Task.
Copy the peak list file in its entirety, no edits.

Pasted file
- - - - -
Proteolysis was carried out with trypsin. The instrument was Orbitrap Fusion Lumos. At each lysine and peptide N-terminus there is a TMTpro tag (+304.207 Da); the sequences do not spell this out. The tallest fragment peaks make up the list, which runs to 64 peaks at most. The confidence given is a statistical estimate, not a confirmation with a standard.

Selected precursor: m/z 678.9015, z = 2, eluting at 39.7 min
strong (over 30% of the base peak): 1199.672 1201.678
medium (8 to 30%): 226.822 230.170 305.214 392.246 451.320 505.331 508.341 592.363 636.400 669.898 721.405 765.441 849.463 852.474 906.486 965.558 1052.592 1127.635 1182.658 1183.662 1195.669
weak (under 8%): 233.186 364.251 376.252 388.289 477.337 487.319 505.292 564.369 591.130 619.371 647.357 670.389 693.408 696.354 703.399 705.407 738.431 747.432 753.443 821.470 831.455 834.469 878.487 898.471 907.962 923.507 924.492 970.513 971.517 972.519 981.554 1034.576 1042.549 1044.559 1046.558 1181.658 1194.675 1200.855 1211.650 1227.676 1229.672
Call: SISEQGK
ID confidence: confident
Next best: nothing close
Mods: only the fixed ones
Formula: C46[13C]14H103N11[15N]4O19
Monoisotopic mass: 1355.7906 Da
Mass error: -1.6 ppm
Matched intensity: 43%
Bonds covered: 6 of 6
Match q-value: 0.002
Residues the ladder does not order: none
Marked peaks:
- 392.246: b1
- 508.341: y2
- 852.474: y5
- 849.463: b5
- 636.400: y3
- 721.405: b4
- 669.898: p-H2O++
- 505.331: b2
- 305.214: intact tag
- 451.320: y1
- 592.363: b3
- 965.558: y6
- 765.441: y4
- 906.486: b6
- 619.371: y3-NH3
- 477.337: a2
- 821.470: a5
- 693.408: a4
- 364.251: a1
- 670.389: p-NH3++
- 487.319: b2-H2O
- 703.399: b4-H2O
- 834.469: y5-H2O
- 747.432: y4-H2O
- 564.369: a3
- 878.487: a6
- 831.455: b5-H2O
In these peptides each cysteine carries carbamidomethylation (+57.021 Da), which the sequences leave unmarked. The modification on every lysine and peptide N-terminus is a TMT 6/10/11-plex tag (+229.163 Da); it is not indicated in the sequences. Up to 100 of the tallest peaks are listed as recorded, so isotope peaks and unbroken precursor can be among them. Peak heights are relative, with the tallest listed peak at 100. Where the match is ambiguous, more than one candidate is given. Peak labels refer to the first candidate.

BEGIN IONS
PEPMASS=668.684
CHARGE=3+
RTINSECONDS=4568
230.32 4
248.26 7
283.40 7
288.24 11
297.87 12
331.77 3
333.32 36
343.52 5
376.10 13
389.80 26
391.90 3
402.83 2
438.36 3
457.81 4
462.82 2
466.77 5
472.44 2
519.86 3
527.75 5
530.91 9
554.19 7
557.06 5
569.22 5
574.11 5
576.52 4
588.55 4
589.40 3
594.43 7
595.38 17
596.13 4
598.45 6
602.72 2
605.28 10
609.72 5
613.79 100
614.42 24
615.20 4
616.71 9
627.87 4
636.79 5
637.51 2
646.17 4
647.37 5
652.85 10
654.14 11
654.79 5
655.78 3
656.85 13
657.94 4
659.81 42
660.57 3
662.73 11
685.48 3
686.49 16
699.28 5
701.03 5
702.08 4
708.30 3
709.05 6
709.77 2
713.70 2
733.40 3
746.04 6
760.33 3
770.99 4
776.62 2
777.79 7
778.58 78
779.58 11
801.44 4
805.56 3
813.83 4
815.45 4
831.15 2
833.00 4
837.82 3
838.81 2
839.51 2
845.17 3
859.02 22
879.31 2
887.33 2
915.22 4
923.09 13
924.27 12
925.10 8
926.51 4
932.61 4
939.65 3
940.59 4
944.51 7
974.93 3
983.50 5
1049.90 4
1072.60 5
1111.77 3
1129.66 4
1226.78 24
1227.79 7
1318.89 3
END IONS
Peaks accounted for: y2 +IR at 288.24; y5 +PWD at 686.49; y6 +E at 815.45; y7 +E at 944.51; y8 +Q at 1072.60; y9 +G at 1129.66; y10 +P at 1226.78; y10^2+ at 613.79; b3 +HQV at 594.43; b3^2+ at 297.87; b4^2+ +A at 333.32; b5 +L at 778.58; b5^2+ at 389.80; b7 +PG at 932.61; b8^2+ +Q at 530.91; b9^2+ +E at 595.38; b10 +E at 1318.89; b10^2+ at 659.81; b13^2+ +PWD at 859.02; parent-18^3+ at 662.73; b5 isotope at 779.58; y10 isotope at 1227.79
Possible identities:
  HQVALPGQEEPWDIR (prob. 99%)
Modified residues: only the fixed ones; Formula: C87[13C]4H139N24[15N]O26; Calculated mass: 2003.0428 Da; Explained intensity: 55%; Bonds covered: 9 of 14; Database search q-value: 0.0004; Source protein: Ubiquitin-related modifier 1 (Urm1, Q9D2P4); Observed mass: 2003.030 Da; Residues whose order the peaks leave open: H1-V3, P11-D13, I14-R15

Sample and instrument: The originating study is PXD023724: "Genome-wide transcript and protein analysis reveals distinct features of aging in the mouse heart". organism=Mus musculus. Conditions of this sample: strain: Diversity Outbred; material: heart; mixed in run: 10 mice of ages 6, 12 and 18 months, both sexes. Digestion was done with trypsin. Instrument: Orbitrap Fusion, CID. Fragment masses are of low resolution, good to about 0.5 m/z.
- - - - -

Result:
Proteolysis was carried out with trypsin. The instrument was Orbitrap Fusion Lumos. At each lysine and peptide N-terminus there is a TMTpro tag (+304.207 Da); the sequences do not spell this out. The tallest fragment peaks make up the list, which runs to 64 peaks at most. The confidence given is a statistical estimate, not a confirmation with a standard.

Selected precursor: m/z 678.9015, z = 2, eluting at 39.7 min
strong (over 30% of the base peak): 1199.672 1201.678
medium (8 to 30%): 226.822 230.170 305.214 392.246 451.320 505.331 508.341 592.363 636.400 669.898 721.405 765.441 849.463 852.474 906.486 965.558 1052.592 1127.635 1182.658 1183.662 1195.669
weak (under 8%): 233.186 364.251 376.252 388.289 477.337 487.319 505.292 564.369 591.130 619.371 647.357 670.389 693.408 696.354 703.399 705.407 738.431 747.432 753.443 821.470 831.455 834.469 878.487 898.471 907.962 923.507 924.492 970.513 971.517 972.519 981.554 1034.576 1042.549 1044.559 1046.558 1181.658 1194.675 1200.855 1211.650 1227.676 1229.672
Call: SISEQGK
ID confidence: confident
Next best: nothing close
Mods: only the fixed ones
Formula: C46[13C]14H103N11[15N]4O19
Monoisotopic mass: 1355.7906 Da
Mass error: -1.6 ppm
Matched intensity: 43%
Bonds covered: 6 of 6
Match q-value: 0.002
Residues the ladder does not order: none
Marked peaks:
- 392.246: b1
- 508.341: y2
- 852.474: y5
- 849.463: b5
- 636.400: y3
- 721.405: b4
- 669.898: p-H2O++
- 505.331: b2
- 305.214: intact tag
- 451.320: y1
- 592.363: b3
- 965.558: y6
- 765.441: y4
- 906.486: b6
- 619.371: y3-NH3
- 477.337: a2
- 821.470: a5
- 693.408: a4
- 364.251: a1
- 670.389: p-NH3++
- 487.319: b2-H2O
- 703.399: b4-H2O
- 834.469: y5-H2O
- 747.432: y4-H2O
- 564.369: a3
- 878.487: a6
- 831.455: b5-H2O
In these peptides each cysteine carries carbamidomethylation (+57.021 Da), which the sequences leave unmarked. The modification on every lysine and peptide N-terminus is a TMT 6/10/11-plex tag (+229.163 Da); it is not indicated in the sequences. Up to 100 of the tallest peaks are listed as recorded, so isotope peaks and unbroken precursor can be among them. Peak heights are relative, with the tallest listed peak at 100. Where the match is ambiguous, more than one candidate is given. Peak labels refer to the first candidate.

BEGIN IONS
PEPMASS=668.684
CHARGE=3+
RTINSECONDS=4568
230.32 4
248.26 7
283.40 7
288.24 11
297.87 12
331.77 3
333.32 36
343.52 5
376.10 13
389.80 26
391.90 3
402.83 2
438.36 3
457.81 4
462.82 2
466.77 5
472.44 2
519.86 3
527.75 5
530.91 9
554.19 7
557.06 5
569.22 5
574.11 5
576.52 4
588.55 4
589.40 3
594.43 7
595.38 17
596.13 4
598.45 6
602.72 2
605.28 10
609.72 5
613.79 100
614.42 24
615.20 4
616.71 9
627.87 4
636.79 5
637.51 2
646.17 4
647.37 5
652.85 10
654.14 11
654.79 5
655.78 3
656.85 13
657.94 4
659.81 42
660.57 3
662.73 11
685.48 3
686.49 16
699.28 5
701.03 5
702.08 4
708.30 3
709.05 6
709.77 2
713.70 2
733.40 3
746.04 6
760.33 3
770.99 4
776.62 2
777.79 7
778.58 78
779.58 11
801.44 4
805.56 3
813.83 4
815.45 4
831.15 2
833.00 4
837.82 3
838.81 2
839.51 2
845.17 3
859.02 22
879.31 2
887.33 2
915.22 4
923.09 13
924.27 12
925.10 8
926.51 4
932.61 4
939.65 3
940.59 4
944.51 7
974.93 3
983.50 5
1049.90 4
1072.60 5
1111.77 3
1129.66 4
1226.78 24
1227.79 7
1318.89 3
END IONS
Peaks accounted for: y2 +IR at 288.24; y5 +PWD at 686.49; y6 +E at 815.45; y7 +E at 944.51; y8 +Q at 1072.60; y9 +G at 1129.66; y10 +P at 1226.78; y10^2+ at 613.79; b3 +HQV at 594.43; b3^2+ at 297.87; b4^2+ +A at 333.32; b5 +L at 778.58; b5^2+ at 389.80; b7 +PG at 932.61; b8^2+ +Q at 530.91; b9^2+ +E at 595.38; b10 +E at 1318.89; b10^2+ at 659.81; b13^2+ +PWD at 859.02; parent-18^3+ at 662.73; b5 isotope at 779.58; y10 isotope at 1227.79
Possible identities:
  HQVALPGQEEPWDIR (prob. 99%)
Modified residues: only the fixed ones; Formula: C87[13C]4H139N24[15N]O26; Calculated mass: 2003.0428 Da; Explained intensity: 55%; Bonds covered: 9 of 14; Database search q-value: 0.0004; Source protein: Ubiquitin-related modifier 1 (Urm1, Q9D2P4); Observed mass: 2003.030 Da; Residues whose order the peaks leave open: H1-V3, P11-D13, I14-R15

Sample and instrument: The originating study is PXD023724: "Genome-wide transcript and protein analysis reveals distinct features of aging in the mouse heart". organism=Mus musculus. Conditions of this sample: strain: Diversity Outbred; material: heart; mixed in run: 10 mice of ages 6, 12 and 18 months, both sexes. Digestion was done with trypsin. Instrument: Orbitrap Fusion, CID. Fragment masses are of low resolution, good to about 0.5 m/z.